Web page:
While the outgoing Sorento offered a V-6, the latest generation can be had with a four cylinder or not at all. Our long-term Sorento SX is equipped with the range-topping turbocharged 2.5-liter I-4. Making 281 hp, it’s slightly less powerful than the old 290 hp 3.3-liter V-6. But with 311 lb-ft, the boosted four-pot is far more torquey than the atmospheric six’s 252 lb-ft. Backed by all-wheel drive and an eight-speed dual-clutch automatic, our three-row feels quick. A trip to the track produced numbers to back that up.
Acceleration from 0-60 mph took 6.4 seconds, and the quarter mile was covered in 14.8 seconds at 96.5 mph. Those figures are well ahead of the last V-6 Sorento we tested, a 2019 model that turned in figures of 7.6 seconds and 15.8 seconds at 89.8 mph.
Associate road test editor Erick Ayapana said he went with a “slap and go” launch strategy. Simply flooring the throttle from a standstill worked best, as Ayapana found that the “powertrain does not allow pedal overlap or any kind of tricks.” Surprisingly, the quickest result came in Comfort mode; Sport mode was slightly slower.
Stopping from 60 mph took 117 feet, a single foot behind that 2019 Sorento. Odd, considering our 2021 long-termer’s 4,084-pound curb weight is less by some 200 pounds. Other than notable front-end dive, Ayapana found good control and consistency in the Sorento’s brakes.
On the figure-eight handling course, our Sorento posted a 26.6-second time at a 0.66-g average, marginal improvements over the older model. Road test editor Chris Walton appreciated its “remarkably crisp” turn-in and “rather talkative” steering. “Overall,” said Walton, “the redesigned Sorento is much sportier than it needs to be. That’s a good lap time.”
Every result our long-termer posted is within a blink of the off-road-inspired and more expensive Sorento X-Line we tested previously. Yet, as always, the numbers don’t tell the whole story. Speedy as this crossover is, how that speed comes on isn’t as refined as it could be.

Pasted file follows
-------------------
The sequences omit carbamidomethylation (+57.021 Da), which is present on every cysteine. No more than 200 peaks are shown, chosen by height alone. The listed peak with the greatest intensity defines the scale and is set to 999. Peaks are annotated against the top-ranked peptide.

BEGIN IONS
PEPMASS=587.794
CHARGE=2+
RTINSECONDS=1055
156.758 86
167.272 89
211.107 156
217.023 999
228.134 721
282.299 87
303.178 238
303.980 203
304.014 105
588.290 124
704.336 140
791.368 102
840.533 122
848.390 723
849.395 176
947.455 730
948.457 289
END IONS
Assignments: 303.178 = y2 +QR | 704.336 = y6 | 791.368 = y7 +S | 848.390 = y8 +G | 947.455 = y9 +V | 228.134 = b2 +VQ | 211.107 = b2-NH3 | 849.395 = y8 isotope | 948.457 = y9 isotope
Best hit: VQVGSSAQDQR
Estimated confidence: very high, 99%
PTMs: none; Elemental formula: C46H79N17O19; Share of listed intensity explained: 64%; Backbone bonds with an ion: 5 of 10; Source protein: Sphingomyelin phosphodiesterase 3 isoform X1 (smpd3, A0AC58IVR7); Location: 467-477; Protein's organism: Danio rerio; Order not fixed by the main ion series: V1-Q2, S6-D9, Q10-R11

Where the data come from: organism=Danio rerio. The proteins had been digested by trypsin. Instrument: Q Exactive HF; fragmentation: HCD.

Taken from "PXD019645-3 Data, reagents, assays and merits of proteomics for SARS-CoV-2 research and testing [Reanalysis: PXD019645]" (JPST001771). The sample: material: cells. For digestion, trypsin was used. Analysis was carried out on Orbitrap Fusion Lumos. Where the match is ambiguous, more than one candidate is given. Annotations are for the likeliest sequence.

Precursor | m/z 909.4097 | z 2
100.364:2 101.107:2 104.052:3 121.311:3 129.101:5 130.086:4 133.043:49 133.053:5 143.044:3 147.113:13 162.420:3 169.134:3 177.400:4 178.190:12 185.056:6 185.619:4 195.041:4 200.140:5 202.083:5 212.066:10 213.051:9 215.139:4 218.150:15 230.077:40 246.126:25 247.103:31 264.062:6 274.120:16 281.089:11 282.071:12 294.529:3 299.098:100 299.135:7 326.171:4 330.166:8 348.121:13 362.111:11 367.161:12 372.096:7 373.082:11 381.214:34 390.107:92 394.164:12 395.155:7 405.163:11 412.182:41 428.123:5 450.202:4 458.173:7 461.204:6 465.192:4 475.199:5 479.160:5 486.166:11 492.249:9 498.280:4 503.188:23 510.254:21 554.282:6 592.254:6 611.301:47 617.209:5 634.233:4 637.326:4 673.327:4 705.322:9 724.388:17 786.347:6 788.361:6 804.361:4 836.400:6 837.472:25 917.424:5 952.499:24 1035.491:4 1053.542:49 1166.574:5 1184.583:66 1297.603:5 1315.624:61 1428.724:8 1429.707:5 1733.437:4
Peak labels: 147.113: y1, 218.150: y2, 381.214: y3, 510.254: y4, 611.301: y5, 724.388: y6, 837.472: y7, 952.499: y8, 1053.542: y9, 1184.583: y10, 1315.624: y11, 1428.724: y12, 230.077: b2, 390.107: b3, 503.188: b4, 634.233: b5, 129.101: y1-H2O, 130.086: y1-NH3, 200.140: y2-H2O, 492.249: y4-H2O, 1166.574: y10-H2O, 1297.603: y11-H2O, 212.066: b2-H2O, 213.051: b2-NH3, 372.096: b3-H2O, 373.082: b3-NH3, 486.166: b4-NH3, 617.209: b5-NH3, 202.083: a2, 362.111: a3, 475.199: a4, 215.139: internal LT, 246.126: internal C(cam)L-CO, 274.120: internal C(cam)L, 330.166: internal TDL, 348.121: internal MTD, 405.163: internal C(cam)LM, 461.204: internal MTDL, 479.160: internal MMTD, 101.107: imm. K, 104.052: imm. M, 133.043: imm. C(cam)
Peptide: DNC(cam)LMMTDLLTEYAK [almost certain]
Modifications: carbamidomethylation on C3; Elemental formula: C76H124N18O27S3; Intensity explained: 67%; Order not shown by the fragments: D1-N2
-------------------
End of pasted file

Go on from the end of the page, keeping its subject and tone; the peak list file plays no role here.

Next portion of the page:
Much of that has to do with the dual-clutch transmission, which remains a point of contention. At low speeds it can stutter, especially when creeping forward slowly. Although once underway gearshifts are generally smooth, the spacing of the ratios can drop the engine just outside of the turbocharger’s assistance, resulting in waves of boost that last only a moment before the next shift.
Sport mode works to make the Sorento feel much more lively. It sharpens throttle response and holds lower gears, better keeping the engine in its powerband.
We gave the engine stop-start function a chance, but switching it off immediately has become part of our warm-up procedure. It doesn’t react and restart quickly enough. By the time it does, our foot is well into the pedal, and makes the car abruptly leap off the line as the engine fires back up. Plenty of engine stop-start systems operate nearly invisibly. This one stands out like our Sorento’s gold paint—albeit in a less pleasing way.
Ultimately our Sorento is more than quick enough for regular driving. How readily it zips through traffic and executes freeway passes help forgive its powertrain’s clumsiness. As the test numbers prove, it’s an improvement over the previous V-6. Now we’ll have to see if a few thousand more highway miles can bring its fuel economy in line with the EPA rating—stay tuned.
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